7. Were there experiences in your personal life or career that came in handy when writing this book?
Absolutely. Some from my work, some from everyday encounters, some from travels. In one trip, for example, while visiting an oasis, I encountered a couple of members of a local tribe, wearing traditional garb. We spoke for a few minutes. They came across tremendously kind, wise, confident, and I felt lucky and honored to have met them. There are a couple of sections in Attempts where I tried to incorporate this encounter and experience.

To take it a bit further, I would add my experiences as an attorney and also in regards to conflicts, or even moments when I maybe angry at something or when I choose confrontation. I have a few lessons from those moments that I tried to include in the story. Moments, perhaps lucky moments, when I managed to reconsider my perspective and chose an alternative approach than what my initial reaction would have been.

8. How would you describe your writing style? Which writers or books is your writing similar to?
I like to think it’s simple and to the point. As to similarities, I dare only admire but not compare.

9. What challenges did you overcome in the writing of this book?
Imagination is a lot of fun, but it’s a challenge to put images and thoughts into words. Sometimes the mind is too fast and my fingers are too slow. Or when I find myself questioning where the story is heading. So, I would say a challenge has been to follow the motto of ‘just write’ and don’t think or question too much. Just write.

10. If people can buy or read one book this week or month, why should it be yours?
Some of the feedback I received mentioned thought-provoking, journey, and captivating story. So I would say, do read it because it is a unique story with magical realism elements that delve into current social issues and questions. And it leaves us with hope.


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About Brian Feinblum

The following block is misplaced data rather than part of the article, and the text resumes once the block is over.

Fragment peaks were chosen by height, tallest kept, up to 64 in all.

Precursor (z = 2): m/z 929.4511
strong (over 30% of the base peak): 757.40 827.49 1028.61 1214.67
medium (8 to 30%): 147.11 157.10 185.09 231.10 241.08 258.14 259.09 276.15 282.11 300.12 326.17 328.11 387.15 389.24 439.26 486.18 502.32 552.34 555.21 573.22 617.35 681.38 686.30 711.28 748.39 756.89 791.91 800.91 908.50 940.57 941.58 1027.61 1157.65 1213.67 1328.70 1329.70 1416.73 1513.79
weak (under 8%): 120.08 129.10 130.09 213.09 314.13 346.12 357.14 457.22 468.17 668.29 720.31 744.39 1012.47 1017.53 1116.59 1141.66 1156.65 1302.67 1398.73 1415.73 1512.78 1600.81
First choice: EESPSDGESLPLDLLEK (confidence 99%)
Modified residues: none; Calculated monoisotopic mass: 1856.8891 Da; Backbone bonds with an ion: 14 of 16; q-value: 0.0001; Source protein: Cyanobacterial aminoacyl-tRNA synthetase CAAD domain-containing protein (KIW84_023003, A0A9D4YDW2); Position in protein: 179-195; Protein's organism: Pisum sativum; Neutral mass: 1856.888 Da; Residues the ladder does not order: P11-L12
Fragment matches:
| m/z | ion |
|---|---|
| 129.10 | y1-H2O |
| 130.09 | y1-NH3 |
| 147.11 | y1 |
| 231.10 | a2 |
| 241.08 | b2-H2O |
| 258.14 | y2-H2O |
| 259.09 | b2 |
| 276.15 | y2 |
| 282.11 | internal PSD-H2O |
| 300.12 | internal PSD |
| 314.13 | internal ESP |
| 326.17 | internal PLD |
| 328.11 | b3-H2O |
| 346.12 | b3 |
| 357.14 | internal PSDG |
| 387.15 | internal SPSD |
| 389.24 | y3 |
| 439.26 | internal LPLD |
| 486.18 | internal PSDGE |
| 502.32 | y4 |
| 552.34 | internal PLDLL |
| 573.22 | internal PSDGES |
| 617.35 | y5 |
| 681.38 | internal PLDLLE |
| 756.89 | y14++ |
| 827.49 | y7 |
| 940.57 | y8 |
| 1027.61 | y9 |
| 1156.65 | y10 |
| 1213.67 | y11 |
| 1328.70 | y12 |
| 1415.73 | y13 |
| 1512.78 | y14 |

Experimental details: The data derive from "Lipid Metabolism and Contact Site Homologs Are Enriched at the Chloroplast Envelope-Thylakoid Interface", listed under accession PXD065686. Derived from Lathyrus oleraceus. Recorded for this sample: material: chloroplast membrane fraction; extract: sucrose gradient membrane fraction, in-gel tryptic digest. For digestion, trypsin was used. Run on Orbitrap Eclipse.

Brian Feinblum should be followed on Twitter @theprexpert. This is copyrighted by BookMarketingBuzzBlog ©2023. Born and raised in Brooklyn, he now resides in Westchester with his wife, two kids, and Ferris, a black lab rescue dog. His writings are often featured in The Writer and IBPA’s The Independent.  This award-winning blog has generated over 3.3 million pageviews. With 4,400+ posts over the past dozen years, it was named one of the best book marketing blogs by BookBaby  and recognized by Feedspot in 2021 and 2018 as one of the top book marketing blogs. It was also named by as a "best resource.” For the past three decades, including 21 years as the head of marketing for the nation’s largest book publicity firm, and two jobs at two independent presses, Brian has worked with many first-time, self-published, authors of all genres, right along with best-selling authors and celebrities such as: Dr. Ruth, Mark Victor Hansen, Joseph Finder, Katherine Spurway, Neil Rackham, Harvey Mackay, Ken Blanchard, Stephen Covey, Warren Adler, Cindy Adams, Todd Duncan, Susan RoAne, John C. Maxwell, Jeff Foxworthy, Seth Godin, and Henry Winkler. He recently hosted a panel on book publicity for Book Expo America, and has spoken at ASJA, Independent Book Publishers Association Sarah Lawrence College, Nonfiction Writers Association, Cape Cod Writers Association, Willamette (Portland) Writers Association, APEX, and Connecticut Authors and Publishers Association. His letters-to-the-editor have been published in The Wall Street Journal, USA Today, New York Post, NY Daily News, Newsday, The Journal News (Westchester) and The Washington Post. He has been featured in The Sun Sentinel and Miami Herald. For more information, please consult: